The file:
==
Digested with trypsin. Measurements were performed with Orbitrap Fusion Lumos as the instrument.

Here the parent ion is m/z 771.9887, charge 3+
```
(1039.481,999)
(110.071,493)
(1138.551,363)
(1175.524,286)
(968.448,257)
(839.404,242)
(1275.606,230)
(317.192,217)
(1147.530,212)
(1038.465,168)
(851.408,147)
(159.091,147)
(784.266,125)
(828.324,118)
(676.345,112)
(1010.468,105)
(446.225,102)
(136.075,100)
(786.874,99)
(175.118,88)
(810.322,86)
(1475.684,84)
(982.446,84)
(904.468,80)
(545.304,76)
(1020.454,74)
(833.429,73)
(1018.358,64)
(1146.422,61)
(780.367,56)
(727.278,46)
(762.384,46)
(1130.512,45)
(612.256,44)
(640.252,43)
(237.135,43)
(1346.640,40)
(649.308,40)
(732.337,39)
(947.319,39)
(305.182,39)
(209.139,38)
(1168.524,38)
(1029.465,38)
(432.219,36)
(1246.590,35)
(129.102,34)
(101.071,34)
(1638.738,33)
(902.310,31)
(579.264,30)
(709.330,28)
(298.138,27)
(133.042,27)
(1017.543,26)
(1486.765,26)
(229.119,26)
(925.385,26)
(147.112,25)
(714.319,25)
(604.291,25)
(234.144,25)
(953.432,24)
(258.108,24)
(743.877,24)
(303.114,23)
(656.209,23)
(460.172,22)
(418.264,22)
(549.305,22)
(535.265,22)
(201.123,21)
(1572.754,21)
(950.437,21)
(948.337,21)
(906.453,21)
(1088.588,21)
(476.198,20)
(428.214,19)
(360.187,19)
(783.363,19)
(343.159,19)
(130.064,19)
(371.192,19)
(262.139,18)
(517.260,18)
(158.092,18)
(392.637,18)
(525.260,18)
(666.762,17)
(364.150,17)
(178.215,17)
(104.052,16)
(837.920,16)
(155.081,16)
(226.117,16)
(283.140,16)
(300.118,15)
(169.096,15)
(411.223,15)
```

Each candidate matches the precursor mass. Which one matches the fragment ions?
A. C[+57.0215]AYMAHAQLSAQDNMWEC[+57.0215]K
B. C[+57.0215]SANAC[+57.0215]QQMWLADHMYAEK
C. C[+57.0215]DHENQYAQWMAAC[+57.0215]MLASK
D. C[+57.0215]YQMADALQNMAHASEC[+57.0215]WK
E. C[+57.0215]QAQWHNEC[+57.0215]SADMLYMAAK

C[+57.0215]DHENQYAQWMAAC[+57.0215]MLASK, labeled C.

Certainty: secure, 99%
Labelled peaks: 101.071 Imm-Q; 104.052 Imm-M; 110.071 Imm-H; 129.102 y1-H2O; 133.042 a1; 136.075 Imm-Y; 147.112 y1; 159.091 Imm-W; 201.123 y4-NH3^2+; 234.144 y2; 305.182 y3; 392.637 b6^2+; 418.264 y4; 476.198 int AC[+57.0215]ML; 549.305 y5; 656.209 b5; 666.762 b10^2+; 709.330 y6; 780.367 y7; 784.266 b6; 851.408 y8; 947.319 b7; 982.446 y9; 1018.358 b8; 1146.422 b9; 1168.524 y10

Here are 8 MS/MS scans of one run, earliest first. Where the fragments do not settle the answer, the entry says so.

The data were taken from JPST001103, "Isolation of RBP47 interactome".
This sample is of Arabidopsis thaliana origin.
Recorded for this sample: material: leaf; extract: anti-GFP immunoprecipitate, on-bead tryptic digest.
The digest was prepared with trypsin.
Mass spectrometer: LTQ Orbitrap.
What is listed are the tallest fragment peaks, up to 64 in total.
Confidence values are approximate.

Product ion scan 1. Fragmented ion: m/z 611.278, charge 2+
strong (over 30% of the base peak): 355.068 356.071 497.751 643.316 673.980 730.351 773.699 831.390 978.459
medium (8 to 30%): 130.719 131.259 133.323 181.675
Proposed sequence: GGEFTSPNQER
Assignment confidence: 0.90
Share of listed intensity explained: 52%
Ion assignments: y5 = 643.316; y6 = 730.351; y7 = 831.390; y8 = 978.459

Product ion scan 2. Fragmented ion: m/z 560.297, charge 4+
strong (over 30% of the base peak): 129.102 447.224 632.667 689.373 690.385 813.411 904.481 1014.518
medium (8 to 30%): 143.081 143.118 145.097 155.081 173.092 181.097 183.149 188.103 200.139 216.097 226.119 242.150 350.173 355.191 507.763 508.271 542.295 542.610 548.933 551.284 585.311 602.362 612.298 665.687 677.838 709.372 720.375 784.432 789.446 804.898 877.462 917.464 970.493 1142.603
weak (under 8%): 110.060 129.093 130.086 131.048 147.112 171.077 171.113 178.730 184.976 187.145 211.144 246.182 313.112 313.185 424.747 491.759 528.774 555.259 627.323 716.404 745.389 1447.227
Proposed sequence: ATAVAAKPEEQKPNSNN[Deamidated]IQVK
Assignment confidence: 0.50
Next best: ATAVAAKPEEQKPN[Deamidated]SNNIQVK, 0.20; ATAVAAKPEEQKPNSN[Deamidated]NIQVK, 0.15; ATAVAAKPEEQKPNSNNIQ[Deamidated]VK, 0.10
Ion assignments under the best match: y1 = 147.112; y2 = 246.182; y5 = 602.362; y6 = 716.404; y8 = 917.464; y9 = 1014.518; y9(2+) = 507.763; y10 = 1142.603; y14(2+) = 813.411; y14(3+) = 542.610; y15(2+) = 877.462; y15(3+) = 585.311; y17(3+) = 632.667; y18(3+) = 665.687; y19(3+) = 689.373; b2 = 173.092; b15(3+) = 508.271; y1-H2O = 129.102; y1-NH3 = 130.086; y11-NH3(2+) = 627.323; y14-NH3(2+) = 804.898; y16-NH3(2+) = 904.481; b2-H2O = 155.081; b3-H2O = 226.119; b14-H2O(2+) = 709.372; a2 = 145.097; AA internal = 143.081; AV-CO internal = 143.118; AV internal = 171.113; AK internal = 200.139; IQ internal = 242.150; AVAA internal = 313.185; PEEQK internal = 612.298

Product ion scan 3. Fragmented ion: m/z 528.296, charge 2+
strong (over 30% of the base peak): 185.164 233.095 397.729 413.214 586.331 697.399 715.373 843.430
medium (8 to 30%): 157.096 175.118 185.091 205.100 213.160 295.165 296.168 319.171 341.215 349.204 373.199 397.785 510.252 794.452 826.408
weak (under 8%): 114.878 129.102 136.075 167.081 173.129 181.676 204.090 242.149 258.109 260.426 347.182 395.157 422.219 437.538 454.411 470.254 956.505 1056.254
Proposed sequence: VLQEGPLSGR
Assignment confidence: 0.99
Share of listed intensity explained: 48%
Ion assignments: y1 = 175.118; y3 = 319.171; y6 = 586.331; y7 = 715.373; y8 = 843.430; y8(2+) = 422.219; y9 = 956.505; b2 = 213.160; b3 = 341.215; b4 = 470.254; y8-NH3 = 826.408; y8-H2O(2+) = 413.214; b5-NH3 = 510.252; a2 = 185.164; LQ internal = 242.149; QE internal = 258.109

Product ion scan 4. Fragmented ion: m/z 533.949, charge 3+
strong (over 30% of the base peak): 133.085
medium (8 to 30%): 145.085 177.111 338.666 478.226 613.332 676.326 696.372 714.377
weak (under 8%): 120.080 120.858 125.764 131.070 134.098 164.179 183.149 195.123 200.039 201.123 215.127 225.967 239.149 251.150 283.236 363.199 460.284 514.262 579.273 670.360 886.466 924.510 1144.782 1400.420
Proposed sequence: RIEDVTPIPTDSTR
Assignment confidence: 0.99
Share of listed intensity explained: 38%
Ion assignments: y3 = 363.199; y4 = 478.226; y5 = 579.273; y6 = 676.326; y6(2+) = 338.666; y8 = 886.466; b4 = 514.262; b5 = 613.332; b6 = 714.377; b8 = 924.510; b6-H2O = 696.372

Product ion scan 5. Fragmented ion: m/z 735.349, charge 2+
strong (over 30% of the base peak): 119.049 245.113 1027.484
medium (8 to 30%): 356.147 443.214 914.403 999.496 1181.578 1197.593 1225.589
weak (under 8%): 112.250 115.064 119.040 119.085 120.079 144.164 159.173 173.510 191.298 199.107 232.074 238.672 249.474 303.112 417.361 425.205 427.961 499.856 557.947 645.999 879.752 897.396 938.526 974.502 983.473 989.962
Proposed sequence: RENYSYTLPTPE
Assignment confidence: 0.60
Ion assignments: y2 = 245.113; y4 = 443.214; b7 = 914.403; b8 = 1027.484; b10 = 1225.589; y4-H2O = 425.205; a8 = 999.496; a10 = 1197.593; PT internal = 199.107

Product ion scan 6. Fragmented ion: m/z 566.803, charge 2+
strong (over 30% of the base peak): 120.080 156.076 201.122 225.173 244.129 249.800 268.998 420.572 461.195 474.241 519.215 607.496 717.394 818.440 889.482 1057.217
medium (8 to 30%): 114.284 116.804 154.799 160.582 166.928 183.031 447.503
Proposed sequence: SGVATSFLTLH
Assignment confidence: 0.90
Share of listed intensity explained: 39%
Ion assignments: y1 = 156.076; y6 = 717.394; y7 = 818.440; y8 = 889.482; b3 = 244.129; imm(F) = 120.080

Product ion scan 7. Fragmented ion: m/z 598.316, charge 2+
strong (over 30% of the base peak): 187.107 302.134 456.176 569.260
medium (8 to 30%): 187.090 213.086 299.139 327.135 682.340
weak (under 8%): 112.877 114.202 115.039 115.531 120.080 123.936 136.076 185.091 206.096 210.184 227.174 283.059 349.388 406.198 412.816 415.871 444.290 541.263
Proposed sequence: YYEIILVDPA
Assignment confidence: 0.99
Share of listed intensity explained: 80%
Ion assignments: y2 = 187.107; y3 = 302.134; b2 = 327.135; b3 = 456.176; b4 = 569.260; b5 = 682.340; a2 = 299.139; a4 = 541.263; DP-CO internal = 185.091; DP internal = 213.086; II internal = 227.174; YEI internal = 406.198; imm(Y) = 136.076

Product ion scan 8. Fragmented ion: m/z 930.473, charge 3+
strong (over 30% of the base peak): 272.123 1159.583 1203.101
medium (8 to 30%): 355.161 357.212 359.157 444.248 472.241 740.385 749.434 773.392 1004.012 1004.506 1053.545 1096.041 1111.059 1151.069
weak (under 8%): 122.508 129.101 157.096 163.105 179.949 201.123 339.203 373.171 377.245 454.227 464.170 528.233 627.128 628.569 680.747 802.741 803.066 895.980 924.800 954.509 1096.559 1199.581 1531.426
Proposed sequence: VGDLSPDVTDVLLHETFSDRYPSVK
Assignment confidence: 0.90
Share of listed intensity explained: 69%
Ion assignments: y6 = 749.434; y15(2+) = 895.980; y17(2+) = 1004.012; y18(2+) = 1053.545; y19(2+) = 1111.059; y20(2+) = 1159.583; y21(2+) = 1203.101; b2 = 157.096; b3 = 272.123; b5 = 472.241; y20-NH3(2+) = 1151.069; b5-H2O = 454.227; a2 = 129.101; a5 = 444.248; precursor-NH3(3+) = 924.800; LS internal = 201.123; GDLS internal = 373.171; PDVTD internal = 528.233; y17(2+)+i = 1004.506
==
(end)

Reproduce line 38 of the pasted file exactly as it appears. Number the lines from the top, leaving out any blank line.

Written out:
(640.252,43)